I found myself browsing men's style magazines at Barnes & Noble the other day. GQ and Esquire were shelved right next to Playboy and the other naked-woman-on-the-cover mags. The men hovering around the area got noticeably nervous as I started flipping through "their" magazines, and I couldn't help but feel a little uncomfortable. Luckily Chris was available for support. We picked the UK version of Esquire to take home. It had nice-looking editorials and an interview with Daniel Radcliffe. I was interested in looking at the way men's fashion is portrayed and how men's style magazines would compare to those meant for women. For the latter purpose, I ended up reading Esquire side-by-side with the March issue of Elle. It seems that both men and women get their fair share of fancy-looking adverts, trendy clothes and accessories, cosmetics, "culture", and a handful of articles on random topics, even relationship advice. (A distressed man needed - and received - help persuading his wife/girlfriend to hold onto those explosive breast implants the media has been discussing lately - surely one of the most absurd things I have read in a long, long time.)
On first glance it seemed to me that men's magazines must be just as non-sensical as women's: the world of Esquire is painfully heteronormative, and it excludes all other body types except tall and slim. But a couple of things struck me: 1) The appearance of wrinkles on men: there were numerous pictures of men frowning, men with bags under their eyes, men with gray hair. You never, ever see that in women's magazines. 2) The clothing is practical, if not adventurous. There wasn't a single outfit in Esquire that I couldn't imagine on a living, breathing man with a normal life. Yes, some of the clothes would be suitable for special occasions only, but they were still... clothes, you know, for people to wear. The women's trends shown in Elle included very particular things like lacy pastel clothing, art deco flapper dresses, and athletic micro-shorts. The list for men's trends in Esquire consisted of cropped jackets, three-piece suits, double-breasted jackets, and things like "patterns" and "texture" - nothing very innovative or exciting, but certainly practical and somewhat flexible.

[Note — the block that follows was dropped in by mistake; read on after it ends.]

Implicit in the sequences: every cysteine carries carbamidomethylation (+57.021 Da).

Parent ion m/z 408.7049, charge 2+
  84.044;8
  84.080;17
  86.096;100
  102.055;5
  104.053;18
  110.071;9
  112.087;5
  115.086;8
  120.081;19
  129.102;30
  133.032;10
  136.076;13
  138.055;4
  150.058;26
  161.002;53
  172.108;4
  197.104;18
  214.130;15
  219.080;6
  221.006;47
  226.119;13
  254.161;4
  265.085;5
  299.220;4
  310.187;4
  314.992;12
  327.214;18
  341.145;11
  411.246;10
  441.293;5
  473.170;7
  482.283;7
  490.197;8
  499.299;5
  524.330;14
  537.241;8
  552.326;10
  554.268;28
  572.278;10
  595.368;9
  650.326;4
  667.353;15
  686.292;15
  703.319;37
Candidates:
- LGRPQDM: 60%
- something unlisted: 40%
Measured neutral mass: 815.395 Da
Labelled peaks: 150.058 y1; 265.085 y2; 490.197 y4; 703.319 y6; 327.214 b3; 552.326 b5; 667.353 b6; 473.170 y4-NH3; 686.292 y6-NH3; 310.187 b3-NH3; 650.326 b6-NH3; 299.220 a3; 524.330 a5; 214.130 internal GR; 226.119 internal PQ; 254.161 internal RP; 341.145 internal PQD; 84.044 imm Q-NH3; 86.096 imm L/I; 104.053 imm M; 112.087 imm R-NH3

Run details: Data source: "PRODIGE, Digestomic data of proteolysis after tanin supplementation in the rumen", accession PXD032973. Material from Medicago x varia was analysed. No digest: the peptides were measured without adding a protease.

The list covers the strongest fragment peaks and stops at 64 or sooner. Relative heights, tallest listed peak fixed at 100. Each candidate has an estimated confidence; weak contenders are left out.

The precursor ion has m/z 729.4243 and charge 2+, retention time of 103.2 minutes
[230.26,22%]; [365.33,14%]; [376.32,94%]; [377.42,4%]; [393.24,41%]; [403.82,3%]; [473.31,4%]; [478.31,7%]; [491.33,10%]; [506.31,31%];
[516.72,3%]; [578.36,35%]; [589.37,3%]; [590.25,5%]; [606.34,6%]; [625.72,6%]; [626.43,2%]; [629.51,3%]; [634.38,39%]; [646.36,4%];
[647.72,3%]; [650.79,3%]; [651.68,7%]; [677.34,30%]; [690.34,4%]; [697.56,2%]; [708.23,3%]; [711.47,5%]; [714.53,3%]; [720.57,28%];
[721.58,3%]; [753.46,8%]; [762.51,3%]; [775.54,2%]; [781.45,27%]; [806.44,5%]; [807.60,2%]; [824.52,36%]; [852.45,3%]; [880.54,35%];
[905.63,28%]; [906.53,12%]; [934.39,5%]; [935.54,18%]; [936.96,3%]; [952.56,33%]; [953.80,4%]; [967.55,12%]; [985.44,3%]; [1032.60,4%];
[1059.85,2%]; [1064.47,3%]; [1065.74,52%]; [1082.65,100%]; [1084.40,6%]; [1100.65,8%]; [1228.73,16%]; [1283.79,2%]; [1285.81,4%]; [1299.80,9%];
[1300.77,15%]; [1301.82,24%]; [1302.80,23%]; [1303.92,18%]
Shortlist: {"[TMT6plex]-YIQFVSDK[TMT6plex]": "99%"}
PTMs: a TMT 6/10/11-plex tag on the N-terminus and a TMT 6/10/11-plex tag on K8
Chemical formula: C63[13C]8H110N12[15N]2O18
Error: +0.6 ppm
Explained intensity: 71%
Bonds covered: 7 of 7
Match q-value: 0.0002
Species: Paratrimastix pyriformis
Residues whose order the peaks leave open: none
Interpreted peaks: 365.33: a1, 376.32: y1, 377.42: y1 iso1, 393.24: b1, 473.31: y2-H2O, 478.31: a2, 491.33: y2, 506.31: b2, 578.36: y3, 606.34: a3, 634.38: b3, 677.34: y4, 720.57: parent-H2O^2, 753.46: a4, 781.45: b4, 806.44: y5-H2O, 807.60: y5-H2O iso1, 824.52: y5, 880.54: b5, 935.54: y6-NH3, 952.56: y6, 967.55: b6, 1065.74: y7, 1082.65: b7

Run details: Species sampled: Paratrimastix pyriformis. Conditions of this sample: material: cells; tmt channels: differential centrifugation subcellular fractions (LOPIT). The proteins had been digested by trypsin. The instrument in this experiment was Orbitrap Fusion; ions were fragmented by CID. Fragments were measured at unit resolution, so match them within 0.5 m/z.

Men's style magazines certainly have their problems: Esquire, for one, offers just as exclusive-a-take on a man's life as Elle does for women. The magazine shows a glimpse of a lifestyle most men can only dream of: $14,000 watches, $300 custom-made shirts. I'm still inclined to think that Esquire's approach to helping men stay stylish is more accessible than anything women's magazines can offer. Women's magazines tend to offer us dreams beyond our wallets, but also beyond our daily lives, our age, our bodies, our everything. At least men might have a chance.
I'm starting to notice that I'm falling down the rabbit hole a little bit, with my growing interest in menswear. I have trouble getting dressed in the mornings, because my wardrobe makes so little sense to me. A part of me feels like my entire wardrobe is built on gender-based biases that I've bought into along the way. But it's not all bad. A fresh perspective on things is sometimes all we need, even if it takes us out of our comfort zone.